I took action on the 9 October 2019 peacefully but knowingly. Strategically and proportionally. Proportionally because just last month as CO2 emissions continue to rise, the UN Sec Gen said “Can anybody still deny that we are facing a dramatic emergency?” and calling all nations to declare a State of Climate Emergency. Yet 2 years earlier, the UN report that changed my life had said “we have the technology to solve this crisis, what we lack is ‘political will’”.
It wasn’t just an intellectual decision, it was a marriage of head and heart to use my body to sound the alarm – on a relatively quiet, and private road, right at the back of Downing Street, the heart of where institutional and economic decisions are being made. The place that decides whether we hit our climate targets or not, pursue limitless growth or not. I was not risking my life taking this action, many others around the world making peaceful protests are. I am grateful to be a citizen in a nation where I can exercise my right to protest and would like to acknowledge that I was treated well by my arresting officer and while in custody.
When preparing this statement just before Christmas I received 2 pieces of news that for me tease out the tightrope I find myself upon; latest scientific estimates suggest we will cross the 2 degree threshold in approx 2045 – we can expect 40 000 excess deaths due to heat in the UK, and tipping points that we will be unable to reverse from melted permafrost. In the same breath I learnt a dear friend of mine is pregnant with her second child. I plan on still being around in 2045, when my friend’s child will be younger than I am now, with their adult life ahead of them. What will that world look like? Climate scientist Mike Berners-Lee, in his latest book calculating the carbon footprint of everything, has estimated reduced life expectancy to 60 for those born from 2020 onwards here in the UK due to climate and ecological crises if we continue on our current trajectory. Therein lies the necessity of my actions on that day: in fact necessity and urgency infuse all of my actions these days.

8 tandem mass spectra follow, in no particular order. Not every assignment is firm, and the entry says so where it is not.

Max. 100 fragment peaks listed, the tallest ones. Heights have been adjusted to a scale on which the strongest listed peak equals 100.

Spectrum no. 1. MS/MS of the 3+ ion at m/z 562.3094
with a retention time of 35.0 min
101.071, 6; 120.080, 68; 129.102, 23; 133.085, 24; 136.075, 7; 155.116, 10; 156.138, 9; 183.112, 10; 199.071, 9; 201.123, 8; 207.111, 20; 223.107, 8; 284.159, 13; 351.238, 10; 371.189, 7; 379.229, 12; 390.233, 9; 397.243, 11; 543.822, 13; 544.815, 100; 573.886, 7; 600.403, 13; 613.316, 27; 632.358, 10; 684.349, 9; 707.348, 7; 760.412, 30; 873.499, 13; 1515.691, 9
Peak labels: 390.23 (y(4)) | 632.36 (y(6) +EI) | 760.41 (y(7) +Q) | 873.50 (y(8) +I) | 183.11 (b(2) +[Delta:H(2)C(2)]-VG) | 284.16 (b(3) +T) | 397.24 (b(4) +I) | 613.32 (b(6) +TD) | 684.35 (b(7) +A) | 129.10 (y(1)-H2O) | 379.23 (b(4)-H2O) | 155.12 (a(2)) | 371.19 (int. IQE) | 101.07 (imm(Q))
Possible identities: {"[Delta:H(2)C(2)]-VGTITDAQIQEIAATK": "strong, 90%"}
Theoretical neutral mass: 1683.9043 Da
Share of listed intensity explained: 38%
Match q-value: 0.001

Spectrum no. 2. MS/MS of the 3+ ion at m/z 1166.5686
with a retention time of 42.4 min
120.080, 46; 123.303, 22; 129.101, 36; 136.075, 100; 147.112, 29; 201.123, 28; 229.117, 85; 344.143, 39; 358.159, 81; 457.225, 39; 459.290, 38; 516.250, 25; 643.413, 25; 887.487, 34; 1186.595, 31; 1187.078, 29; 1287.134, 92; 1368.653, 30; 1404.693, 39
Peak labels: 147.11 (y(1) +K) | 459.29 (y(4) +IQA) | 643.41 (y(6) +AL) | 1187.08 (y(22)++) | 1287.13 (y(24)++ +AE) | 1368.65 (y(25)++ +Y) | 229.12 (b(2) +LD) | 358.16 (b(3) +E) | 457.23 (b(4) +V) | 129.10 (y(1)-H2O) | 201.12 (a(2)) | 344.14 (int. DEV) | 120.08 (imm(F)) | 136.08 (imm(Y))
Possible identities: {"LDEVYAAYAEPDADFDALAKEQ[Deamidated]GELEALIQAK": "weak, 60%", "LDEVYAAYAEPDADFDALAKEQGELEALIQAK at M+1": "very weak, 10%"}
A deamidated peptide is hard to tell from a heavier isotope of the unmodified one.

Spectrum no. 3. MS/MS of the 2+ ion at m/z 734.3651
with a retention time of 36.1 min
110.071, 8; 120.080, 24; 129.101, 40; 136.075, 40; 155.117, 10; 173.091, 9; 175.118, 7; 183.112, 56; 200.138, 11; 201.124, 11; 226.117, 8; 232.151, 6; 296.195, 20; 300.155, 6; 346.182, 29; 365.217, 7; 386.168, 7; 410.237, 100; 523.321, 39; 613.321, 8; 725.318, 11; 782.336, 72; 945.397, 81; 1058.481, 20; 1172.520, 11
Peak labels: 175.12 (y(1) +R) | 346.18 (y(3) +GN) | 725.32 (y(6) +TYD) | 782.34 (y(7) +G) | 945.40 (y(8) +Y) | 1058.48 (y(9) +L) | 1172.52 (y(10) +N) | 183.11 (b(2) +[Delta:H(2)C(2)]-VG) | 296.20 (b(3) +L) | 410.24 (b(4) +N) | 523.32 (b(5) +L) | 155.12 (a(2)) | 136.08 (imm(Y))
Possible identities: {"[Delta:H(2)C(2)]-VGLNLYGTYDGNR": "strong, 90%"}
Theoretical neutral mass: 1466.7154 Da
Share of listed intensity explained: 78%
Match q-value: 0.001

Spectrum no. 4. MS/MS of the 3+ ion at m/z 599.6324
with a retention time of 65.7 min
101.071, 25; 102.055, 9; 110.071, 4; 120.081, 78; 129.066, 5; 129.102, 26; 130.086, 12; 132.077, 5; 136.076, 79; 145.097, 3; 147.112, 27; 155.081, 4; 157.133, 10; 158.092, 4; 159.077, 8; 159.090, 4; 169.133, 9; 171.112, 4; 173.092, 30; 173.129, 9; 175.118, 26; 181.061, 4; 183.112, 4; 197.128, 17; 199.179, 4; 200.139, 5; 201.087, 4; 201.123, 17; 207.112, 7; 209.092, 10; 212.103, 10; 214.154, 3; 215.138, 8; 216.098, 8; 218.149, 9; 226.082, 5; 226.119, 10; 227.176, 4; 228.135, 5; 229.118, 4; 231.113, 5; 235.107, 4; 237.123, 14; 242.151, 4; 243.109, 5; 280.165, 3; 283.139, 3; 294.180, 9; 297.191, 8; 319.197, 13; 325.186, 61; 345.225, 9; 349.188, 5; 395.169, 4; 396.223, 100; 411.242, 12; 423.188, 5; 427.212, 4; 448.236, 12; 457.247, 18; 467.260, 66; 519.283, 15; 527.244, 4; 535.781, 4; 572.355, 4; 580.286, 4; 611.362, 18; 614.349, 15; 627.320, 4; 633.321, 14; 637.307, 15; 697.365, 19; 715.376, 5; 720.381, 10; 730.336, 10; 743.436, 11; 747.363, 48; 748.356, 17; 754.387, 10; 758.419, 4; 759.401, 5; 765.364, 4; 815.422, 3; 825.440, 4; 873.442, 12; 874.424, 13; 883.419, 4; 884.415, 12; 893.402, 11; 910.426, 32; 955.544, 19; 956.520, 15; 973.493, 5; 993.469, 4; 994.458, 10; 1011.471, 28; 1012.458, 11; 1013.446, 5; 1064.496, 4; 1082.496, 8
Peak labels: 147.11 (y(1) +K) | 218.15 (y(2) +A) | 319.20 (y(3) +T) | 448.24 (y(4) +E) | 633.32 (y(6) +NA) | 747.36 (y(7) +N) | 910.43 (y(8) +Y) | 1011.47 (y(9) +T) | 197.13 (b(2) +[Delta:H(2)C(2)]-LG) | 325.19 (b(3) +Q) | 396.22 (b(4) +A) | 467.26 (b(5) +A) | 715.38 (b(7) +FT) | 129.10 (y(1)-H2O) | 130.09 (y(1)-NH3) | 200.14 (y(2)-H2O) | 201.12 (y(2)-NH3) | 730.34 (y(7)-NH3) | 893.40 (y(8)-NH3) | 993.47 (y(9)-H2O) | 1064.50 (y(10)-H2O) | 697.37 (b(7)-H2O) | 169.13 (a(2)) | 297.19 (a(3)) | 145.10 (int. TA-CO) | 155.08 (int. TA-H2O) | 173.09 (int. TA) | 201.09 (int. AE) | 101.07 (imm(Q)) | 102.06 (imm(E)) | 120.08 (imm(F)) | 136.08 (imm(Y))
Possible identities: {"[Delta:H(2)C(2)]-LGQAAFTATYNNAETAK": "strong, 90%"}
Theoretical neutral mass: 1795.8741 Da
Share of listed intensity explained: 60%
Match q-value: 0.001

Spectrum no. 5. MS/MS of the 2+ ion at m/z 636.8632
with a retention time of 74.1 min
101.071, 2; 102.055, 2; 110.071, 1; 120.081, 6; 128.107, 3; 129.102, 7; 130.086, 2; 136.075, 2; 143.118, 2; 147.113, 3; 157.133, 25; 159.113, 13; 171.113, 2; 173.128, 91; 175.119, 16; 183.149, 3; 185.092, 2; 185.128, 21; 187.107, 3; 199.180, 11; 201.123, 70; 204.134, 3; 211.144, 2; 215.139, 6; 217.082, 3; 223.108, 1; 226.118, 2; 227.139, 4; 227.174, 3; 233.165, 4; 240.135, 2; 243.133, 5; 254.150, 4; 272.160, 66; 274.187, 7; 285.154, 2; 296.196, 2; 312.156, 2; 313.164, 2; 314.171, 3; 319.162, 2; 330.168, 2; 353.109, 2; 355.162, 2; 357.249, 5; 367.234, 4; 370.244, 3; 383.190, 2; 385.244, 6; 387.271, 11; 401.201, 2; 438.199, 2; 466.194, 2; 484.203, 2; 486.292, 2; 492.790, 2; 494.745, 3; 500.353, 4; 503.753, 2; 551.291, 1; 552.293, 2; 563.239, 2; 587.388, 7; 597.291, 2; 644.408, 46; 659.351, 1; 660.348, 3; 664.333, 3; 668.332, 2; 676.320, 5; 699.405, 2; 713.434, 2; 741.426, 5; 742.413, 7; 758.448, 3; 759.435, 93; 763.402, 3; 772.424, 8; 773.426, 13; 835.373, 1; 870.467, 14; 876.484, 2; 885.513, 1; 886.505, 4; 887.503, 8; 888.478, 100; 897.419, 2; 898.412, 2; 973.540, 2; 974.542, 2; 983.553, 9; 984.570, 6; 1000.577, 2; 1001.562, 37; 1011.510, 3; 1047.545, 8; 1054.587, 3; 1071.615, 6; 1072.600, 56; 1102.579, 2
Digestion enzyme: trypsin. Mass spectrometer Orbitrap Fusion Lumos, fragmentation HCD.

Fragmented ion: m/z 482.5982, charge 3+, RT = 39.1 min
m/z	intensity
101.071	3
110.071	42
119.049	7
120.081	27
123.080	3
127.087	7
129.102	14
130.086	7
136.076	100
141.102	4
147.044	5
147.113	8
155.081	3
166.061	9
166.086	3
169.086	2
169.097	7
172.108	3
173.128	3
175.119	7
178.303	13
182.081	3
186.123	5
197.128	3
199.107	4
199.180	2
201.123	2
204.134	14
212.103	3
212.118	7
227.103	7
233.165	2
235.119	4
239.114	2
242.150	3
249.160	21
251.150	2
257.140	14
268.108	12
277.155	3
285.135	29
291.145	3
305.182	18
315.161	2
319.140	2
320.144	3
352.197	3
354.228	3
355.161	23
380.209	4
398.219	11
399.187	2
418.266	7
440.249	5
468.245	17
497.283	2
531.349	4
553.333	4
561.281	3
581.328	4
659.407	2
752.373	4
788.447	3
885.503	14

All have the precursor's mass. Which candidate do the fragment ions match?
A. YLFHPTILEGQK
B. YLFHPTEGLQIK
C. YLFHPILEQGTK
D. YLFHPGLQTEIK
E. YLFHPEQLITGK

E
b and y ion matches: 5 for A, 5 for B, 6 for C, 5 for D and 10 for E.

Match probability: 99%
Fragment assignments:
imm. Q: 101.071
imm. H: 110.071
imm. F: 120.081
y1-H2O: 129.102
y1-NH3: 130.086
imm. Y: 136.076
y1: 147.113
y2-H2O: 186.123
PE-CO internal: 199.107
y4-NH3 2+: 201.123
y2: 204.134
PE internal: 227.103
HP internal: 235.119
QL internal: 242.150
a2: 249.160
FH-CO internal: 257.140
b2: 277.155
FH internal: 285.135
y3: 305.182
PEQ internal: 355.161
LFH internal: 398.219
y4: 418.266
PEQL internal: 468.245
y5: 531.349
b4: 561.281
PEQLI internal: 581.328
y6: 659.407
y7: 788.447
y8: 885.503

The science has been clear on the climate crisis since I was 3 years old. In 1990 the first UN report came out suggesting that 1 degree of global warmth would create social instability. We are on the threshold of 1.2 degrees warming today and its consequences are knocking down our house: not just in the burning Amazon or in the desecrated forests of Indonesia, but floods in Bedford, storm Bella and children dying from air pollution right here in London. Now I am 33 and I have put my own family plans on hold. I am struggling to reconcile bringing new life into the world while we head towards climate breakdown in my lifetime. In pursuit of being as useful as I can I participated in the protest, not only to sound the alarm of the present but also to create a window to the future: a city less dominated by cars & pollution; one of louder birdsong and clearer air; and communing with strangers. Architect of the Paris Agreement, Christiana Figueres says; “Because these crises have collided we have the responsibility to converge the solutions.” To me, this was a hopeful action, filled with purpose.